By the year 2050, the ever-growing world population will increase the global demand for animal-sourced food by 70%. As a result, feed technology which is the application of physical, chemical, biochemical, biological, and engineering techniques to increase the nutrient utilisation of feed and fodders will gain further importance.
As an integral part of animal production systems, feed technology provides high-quality, nutritious food with reduced impact on scarce resources such as energy, water, and minerals. Although, the livestock feed industry faces major challenges including a need for detailed evaluation of feed technology, nutrient variability, and process variability. These challenges are leading to demands for innovation in several areas related to animal nutrition including feed technology.
The top 3 beneficial effects of feed technology are discussed below.
Feed mixing is essential to assure that an animal receives all of its formulated nutrient allowances every day. Uniformity of particle size and number of particles per unit weight are important criteria in the selection of various micro ingredients and the evaluation of their mixing quality. In addition, feed ingredients with similar sizes and densities tend to blend easily and quickly. Although, the diversity of physical forms and density of individual feed ingredients complicate the preparation of uniform feed mixes.
Plant-based ingredients including cereals comprise considerable amounts of macronutrients, micronutrients, and anti-nutritional factors. Major anti-nutritional factors present in edible crops include saponins, tannins, phytic acid, gossypol, lectins, protease inhibitors, amylase inhibitors, and goitrogens. Anti-nutritional factors decrease nutrient bioavailability, reduce the digestibility of proteins and mineral absorption, and cause micronutrient malnutrition and mineral deficiencies. Various feed technologies such as fermentation, germination, debranning, autoclaving, soaking are used to lower the levels of these anti-nutritional factors in livestock feed.
Microorganisms are the main agents responsible for food spoilage and food poisoning. Heat causes membrane damage, loss of nutrients and ions, ribosome aggregation, DNA strand breaks, inactivation of essential enzymes, protein coagulation. Therefore, nonthermal technologies including irradiation, high hydrostatic pressure, pulsed electric field and ultrasound under pressure are used to inactivate microorganisms at sublethal temperatures, thus preserving the sensory, nutritional, and functional properties of livestock feed. On the other hand, increasing feed safety by reducing microorganisms and the risk of feed spoilage would enhance feed intake in livestock.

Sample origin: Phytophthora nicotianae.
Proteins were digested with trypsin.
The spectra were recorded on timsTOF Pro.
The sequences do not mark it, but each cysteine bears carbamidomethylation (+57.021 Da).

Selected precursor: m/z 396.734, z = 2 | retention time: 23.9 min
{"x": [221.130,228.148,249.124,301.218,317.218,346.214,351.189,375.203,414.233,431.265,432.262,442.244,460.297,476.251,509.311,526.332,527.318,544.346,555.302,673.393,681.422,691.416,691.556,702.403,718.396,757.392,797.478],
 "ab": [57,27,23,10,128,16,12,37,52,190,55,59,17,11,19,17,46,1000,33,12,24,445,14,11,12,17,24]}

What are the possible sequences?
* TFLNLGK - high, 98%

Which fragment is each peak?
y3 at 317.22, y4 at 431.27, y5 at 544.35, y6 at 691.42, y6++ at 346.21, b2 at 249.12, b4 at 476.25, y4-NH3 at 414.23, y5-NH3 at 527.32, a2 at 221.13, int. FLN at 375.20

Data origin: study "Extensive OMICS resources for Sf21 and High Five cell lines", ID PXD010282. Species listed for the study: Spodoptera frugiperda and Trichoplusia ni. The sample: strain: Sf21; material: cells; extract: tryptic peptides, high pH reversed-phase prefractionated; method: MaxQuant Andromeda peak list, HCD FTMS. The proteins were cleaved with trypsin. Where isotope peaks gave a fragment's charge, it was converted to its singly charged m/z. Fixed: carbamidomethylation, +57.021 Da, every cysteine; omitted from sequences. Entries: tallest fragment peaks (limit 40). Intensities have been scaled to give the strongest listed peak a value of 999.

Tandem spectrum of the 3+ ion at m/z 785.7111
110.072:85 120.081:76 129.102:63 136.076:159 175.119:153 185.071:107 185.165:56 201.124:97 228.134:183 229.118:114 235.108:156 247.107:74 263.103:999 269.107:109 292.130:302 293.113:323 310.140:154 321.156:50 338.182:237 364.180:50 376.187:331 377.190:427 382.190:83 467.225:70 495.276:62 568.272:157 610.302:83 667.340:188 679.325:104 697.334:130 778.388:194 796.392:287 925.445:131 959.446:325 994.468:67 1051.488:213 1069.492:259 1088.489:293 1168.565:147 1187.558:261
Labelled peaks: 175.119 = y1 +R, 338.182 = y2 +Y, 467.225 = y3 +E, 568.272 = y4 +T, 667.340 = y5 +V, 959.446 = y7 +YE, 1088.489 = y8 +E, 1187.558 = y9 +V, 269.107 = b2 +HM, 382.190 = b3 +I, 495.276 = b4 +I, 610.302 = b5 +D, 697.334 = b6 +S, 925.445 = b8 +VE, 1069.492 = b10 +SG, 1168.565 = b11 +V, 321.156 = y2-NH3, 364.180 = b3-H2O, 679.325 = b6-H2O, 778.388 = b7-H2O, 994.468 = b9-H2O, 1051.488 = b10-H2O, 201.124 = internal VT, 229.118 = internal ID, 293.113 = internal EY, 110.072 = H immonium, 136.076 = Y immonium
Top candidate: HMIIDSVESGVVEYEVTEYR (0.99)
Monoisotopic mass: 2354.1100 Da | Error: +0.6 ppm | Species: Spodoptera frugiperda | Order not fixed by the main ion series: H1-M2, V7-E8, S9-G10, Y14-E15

The top 3 challenges of feed technology are discussed below.
It is recognised that there is a large diversity in manufacturing lines including flow diagrams, unit operations, equipment, and process systems, to name a few. Various systems including grinding, and agglomeration need to be thoroughly assessed to figure out the optimal processing condition, and to improve nutrient utilisation by animals. In addition, to meet the demand for new feed ingredients, every aspect of current techniques needs to be evaluated to improve the processing and preservation technology for feeds and feed ingredients.
Feed ingredients substantially differ in their nutrient content across ingredients and within a single ingredient. The livestock feed industry is aware of the demand for high-quality animal feed; therefore, the variability in dietary ingredients needs to be carefully controlled. The variability in dietary ingredients is related to plant genotypes, environmental conditions during growth, harvest/storage conditions, and the final processes that affect the nutrient composition of the co/by-product. Lack of a complete, accurate, and timely nutrient analysis of feed ingredients leads to over-formulated feed that will not meet the animal’s requirement for optimal growth and performance.
Process variability is caused by errors in processing including weighing systems, sampling techniques, process equipment, and the conditions during important processes such as grinding, extrusion and steam treatment which can markedly affect the nutritional value of the product. In addition, sub-optimal sampling techniques and protocols in production facilities affect the accuracy of feed composition data. An accurate estimation of the nutrient content of feed ingredients leads to more effective feed formulations. Therefore, using proper sampling and analytical techniques is considered as a major challenge in feed mills.
Source: Review article: Future directions of animal feed technology research to meet the challenges of a changing world – By: A.F.B. van der Poel, M.R. Abdollahi, H. Cheng, R. Colovic , L. A. den Hartog, D. Miladinovic, G. Page, K. Sijssens, J.F. Smillie, M. Thomas, W. Wang, P. Yu, W.H. Hendriks. Published in Science Direct